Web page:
Determining your Office 365 Tenant Location

Determining your Office 365 Tenant Location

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Determining your Office 365 Tenant Location
3.5 (70%) 2 votes

During a conversation with my peers, the discussion came up on how to determine what environment a tenant is located in (usually between Commercial and Government).  Typically, the easiest way to determine this is to look at your account SKUs.  For example, from PowerShell, the cmdlet Get-MsolAccountSku will return a list of SKUs available in your tenant.

In a commercial tenant, they’ll look something like this:

AccountSkuId ActiveUnits WarningUnits ConsumedUnits
------------ ----------- ------------ -------------
EMS340903:EMSPREMIUM 100 0 98
EMS340903:ENTERPRISEPREMIUM 25 0 24
EMS340903:ATP_ENTERPRISE 0 0 0

In a government tenant, the SKUs typically end in _GOV.

AccountSkuId ActiveUnits WarningUnits ConsumedUnits
------------ ----------- ------------ -------------
CAGOVSAMPLE:ENTERPRISEPACK_GOV 1000 0 50
CAGOVSAMPLE:STANDARDPACK_GOV 500 0 0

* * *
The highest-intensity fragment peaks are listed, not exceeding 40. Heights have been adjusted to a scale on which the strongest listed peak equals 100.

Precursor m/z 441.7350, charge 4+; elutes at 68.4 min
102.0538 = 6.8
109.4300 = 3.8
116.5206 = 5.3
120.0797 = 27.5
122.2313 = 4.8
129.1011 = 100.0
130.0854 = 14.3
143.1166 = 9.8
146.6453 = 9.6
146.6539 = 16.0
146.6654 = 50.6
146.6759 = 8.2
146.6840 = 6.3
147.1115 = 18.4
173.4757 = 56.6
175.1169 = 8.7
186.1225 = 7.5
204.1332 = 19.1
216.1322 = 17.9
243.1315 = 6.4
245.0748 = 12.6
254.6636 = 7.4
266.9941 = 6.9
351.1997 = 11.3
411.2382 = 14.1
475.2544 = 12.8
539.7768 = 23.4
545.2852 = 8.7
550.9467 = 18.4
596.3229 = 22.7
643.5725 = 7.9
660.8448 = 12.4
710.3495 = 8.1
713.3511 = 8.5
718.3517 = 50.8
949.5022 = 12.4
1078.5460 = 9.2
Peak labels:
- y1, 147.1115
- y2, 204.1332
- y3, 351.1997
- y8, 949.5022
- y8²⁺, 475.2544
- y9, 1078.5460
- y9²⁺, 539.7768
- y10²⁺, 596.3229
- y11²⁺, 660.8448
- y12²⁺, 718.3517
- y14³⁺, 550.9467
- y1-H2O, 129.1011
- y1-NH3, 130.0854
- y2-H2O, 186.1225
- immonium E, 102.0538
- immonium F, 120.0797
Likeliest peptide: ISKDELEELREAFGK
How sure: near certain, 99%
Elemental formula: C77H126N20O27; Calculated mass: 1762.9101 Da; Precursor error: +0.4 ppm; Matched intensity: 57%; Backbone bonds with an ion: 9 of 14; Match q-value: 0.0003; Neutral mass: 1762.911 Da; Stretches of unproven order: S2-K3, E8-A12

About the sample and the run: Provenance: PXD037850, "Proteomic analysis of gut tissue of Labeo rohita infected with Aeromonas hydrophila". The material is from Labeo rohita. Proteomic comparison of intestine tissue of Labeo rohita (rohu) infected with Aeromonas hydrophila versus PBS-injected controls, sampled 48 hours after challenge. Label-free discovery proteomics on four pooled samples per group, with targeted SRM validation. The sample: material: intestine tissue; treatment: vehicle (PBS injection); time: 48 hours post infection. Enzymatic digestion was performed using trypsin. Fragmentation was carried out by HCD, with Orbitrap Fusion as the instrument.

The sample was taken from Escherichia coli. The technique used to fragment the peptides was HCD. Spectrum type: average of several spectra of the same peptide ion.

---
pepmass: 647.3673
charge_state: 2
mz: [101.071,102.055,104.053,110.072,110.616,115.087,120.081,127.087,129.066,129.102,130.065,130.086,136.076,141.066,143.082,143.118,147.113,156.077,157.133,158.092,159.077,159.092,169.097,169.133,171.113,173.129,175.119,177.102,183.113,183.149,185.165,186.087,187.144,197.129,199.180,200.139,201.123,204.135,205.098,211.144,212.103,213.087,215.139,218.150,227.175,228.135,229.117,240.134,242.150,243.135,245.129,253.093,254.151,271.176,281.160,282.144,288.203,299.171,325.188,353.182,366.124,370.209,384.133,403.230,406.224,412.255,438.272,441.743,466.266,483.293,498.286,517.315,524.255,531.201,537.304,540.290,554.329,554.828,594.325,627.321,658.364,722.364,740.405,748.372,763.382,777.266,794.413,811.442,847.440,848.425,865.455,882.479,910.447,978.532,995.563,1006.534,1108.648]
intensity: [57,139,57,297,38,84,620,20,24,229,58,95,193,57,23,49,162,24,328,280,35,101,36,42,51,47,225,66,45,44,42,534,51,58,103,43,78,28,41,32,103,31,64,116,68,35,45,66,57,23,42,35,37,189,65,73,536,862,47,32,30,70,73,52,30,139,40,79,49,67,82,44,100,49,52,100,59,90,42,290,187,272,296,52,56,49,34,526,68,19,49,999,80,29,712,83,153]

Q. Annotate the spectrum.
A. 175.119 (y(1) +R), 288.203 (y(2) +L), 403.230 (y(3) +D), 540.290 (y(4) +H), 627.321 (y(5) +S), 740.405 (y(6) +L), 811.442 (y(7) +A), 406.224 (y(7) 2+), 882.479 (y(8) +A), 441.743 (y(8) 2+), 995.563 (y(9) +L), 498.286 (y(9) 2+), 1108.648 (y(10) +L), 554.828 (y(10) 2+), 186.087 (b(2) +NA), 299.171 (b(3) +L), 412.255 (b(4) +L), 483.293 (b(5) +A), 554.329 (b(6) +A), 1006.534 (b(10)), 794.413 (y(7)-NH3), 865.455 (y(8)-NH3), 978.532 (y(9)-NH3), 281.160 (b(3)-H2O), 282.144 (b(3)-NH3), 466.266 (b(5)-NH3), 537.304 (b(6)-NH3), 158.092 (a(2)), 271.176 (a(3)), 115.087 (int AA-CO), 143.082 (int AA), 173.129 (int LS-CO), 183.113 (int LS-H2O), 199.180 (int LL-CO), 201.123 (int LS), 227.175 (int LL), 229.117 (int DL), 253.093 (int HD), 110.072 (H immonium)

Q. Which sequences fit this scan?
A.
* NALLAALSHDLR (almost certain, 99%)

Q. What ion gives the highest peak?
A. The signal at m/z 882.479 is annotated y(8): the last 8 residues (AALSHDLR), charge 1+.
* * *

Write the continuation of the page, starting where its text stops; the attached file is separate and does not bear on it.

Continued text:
CAGOVSAMPLE:SHAREPOINTWAC_GOV 500 0 0

Government SKUs, when viewed through the portal, also have “for Government” in the display name.

We also have tenants for education, which (not surprisingly), have their own SKU names:

AccountSkuId ActiveUnits WarningUnits ConsumedUnits 
------------ ----------- ------------ ------------- 
MYEDU:STANDARDWOFFPACK_STUDENT 1000 0 50 
MYEDU:STANDARDWOFFPACK_IW_STUDENT 500 0 0 
MYEDU:STANDARDWOFFPACK_FACULTY 500 0 0

You also don’t have to look at the portal, as long as you know your tenant name.  Using a web browser (as long as you can auth to the tenant), try this query:

https://login.microsoftonline.com/{tenant}.onmicrosoft.com/.well-known/openid-configuration

You should get some JSON returned to you in the browser:

Manyof the GCC customers that I have seen will have the following JSON output near the bottom:

"tenant_region_scope":"NA",
"tenant_region_sub_scope":"GCC"

I’ve seen several instances where GCC customers don’t have a sub-scope listed, but I’ve seen some interesting results from this query, so I’d be interested in feedback on it.

Happy digging!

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